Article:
If you’ve followed Beautiful/Decay you know that Skwak has collaborated with us dozens of times creating apparel, posters, gallery exhibitions and most importantly his wildly popular cover story in Beautiful/Decay Issue J . One of his most exciting new projects is his collaboration with our friends over at Mr. Chiizu, an artist’s photo decoration iphone app. He signed on with Mr. Chiizu earlier this year to create a theme that lets his fans get inside his always funny and sometimes grotesque illustrious world. Skwak’s signature style lent themselves well to the photo frames and stickers he created for his theme. We caught up with Skwak to see what he has been up to.
David Thomas Smith’s Anthropocene series examines global landscapes that have been transformed by the actions and activities humanity. Smith has created these images using a unique and groundbreaking technique. Each image is composited from thousands and thousands of thumbnails extracted as screen grabs from Google Maps, which are then reconstructed piece by piece using Photoshop to produce such incredibly detailed images, a level of detail one can only really experience in person.
Anthropocene itself reflects upon the complex structures that make up the centres of global capitalism, transforming the aerial landscapes of sites associated with industries such as oil, precious metals, consumer culture information and excess. Thousands of seemingly insignificant coded pieces of information are sown together like knots in a rug to reveal a grander spectacle.Questions of photographic and economic realities are further complicated through the formal use of patterns that have their origins in the ancient civilizations of Persia. This work draws upon the patterns and motifs used by Persian rug makers, especially the way Afghani weavers use the rug to record their experiences more literally with vivid images of the war torn land that surrounds them.This collision between the old and the new, fact and fiction, surveillance and invisibility, is part of a strategy to reflect on the global order of things. (via)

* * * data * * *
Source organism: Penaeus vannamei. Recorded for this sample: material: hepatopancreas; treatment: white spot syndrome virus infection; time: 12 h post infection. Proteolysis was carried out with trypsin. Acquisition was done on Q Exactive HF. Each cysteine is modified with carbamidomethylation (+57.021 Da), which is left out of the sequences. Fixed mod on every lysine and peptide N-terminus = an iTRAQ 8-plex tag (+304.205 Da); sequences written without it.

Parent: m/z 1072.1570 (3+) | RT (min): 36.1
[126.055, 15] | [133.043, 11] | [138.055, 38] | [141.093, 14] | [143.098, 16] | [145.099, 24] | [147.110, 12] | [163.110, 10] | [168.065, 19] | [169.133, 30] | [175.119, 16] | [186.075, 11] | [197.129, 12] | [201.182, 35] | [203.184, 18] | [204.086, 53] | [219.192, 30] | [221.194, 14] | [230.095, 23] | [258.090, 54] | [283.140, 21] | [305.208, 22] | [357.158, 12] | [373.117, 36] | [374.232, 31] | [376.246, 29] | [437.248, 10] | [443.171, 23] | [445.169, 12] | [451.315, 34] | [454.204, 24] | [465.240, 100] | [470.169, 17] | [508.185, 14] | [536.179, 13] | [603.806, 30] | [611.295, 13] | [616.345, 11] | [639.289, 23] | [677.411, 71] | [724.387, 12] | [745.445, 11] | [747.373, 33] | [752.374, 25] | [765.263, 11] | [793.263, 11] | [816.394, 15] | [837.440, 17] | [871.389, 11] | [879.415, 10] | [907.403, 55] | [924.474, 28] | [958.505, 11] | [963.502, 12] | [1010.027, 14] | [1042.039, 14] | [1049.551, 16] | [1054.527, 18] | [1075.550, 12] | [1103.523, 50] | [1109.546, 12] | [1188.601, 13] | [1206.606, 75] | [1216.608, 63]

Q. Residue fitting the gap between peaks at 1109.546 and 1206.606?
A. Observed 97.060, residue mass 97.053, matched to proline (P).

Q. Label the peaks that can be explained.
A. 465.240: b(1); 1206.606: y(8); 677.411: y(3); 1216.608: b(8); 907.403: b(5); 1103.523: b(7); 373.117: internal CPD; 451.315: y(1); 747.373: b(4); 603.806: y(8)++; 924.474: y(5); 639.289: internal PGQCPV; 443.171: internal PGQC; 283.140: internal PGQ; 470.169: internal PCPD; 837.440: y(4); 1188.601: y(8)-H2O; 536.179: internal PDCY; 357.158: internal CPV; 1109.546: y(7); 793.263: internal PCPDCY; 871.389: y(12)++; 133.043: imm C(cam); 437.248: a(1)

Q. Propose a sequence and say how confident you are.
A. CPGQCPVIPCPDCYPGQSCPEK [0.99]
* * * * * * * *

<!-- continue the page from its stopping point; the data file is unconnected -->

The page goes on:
Manjari Sharma’s newest project, called “Shower Series,” takes her subjects into an area that is usually private and very intimate; the shower. In this new series, the subject is invited to her apartment where she photographs them in her bathroom. The experience, Sharma says, was one in which, “.. every new person in the shower became a brand new allegory. With every new visit I had a new protagonist; A new plot and a new parable of hurt and heroic that came undone under that shower – My Shower.”
Manjari Sharma was born and raised in Mumbai, India. She has worked as a photojournalist with many respected magazines in India as well as been featured on the cover of many publications. Her work can be seen on her website.